by definition, not smart enough to debug it."
--Brian Kernighan
Mar 20 '07 #30

P: n/a
"Peter Nilsson" <ai***@acay.com.auwrites:
Richard Heathfield <r...@see.sig.invalidwrote:
[...]
>I have never owned a Mac, and the last time I used one (that I
can recall) is before I began programming in C, but I am given
to understand that some Mac-based implementations do set argc
to 0 and argv to NULL.

Yes, which is non-conforming for hosted implementations. By rights,
argv should be non-null and point to a null char * pointer. It
could be argued that they were valid free-standing implementations
though. [Assuming the implementation documented the state of argc
and argv.]
[...]

Take a look at C99 5.1.2.2.1, "Program startup". The phrase "If the
value of argc is greater than zero" appears twice. It also says "The
value of argc shall be nonnegative."; if it were intended to require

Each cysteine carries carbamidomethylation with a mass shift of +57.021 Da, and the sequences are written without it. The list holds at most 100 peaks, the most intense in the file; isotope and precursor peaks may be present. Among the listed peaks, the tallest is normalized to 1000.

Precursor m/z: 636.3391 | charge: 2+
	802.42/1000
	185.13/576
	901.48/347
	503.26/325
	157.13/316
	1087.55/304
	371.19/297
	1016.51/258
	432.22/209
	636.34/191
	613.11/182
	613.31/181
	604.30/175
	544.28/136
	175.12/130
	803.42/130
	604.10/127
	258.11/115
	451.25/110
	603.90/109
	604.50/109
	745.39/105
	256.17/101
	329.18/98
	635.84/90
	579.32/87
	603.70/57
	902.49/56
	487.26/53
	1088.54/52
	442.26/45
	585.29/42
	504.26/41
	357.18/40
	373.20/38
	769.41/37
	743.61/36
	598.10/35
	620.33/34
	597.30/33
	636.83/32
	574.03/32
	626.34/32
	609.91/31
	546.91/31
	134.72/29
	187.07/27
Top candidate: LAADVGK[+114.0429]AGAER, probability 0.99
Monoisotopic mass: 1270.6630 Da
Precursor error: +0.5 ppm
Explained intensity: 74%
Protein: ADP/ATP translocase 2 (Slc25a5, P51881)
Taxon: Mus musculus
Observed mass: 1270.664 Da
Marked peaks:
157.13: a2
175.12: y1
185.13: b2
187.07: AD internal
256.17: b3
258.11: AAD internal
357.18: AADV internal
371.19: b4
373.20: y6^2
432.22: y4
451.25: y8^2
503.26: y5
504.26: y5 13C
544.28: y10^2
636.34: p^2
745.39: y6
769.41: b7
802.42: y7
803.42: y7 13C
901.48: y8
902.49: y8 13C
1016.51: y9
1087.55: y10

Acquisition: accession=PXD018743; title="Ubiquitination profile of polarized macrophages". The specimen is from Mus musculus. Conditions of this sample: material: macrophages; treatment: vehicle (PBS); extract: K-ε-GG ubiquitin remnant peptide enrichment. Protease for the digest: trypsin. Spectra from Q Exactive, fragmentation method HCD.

argc to be at least 1, then that could easily have been stated.

--
Keith Thompson (The_Other_Keith) ks***@mib.org <http://www.ghoti.net/~kst>
San Diego Supercomputer Center <* <http://users.sdsc.edu/~kst>
"We must do something. This is something. Therefore, we must do this."
-- Antony Jay and Jonathan Lynn, "Yes Minister"
Mar 21 '07 #31

P: n/a
On Mar 20, 3:49 pm, Gregor H. <nomail@invalidwrote:
On Tue, 20 Mar 2007 11:23:01 +0000, Richard Heathfield

<r...@see.sig.invalidwrote:
Firstly, the Standard allows argc to be 0, in which case argv[0] will be
NULL, in which case your usage function has problems.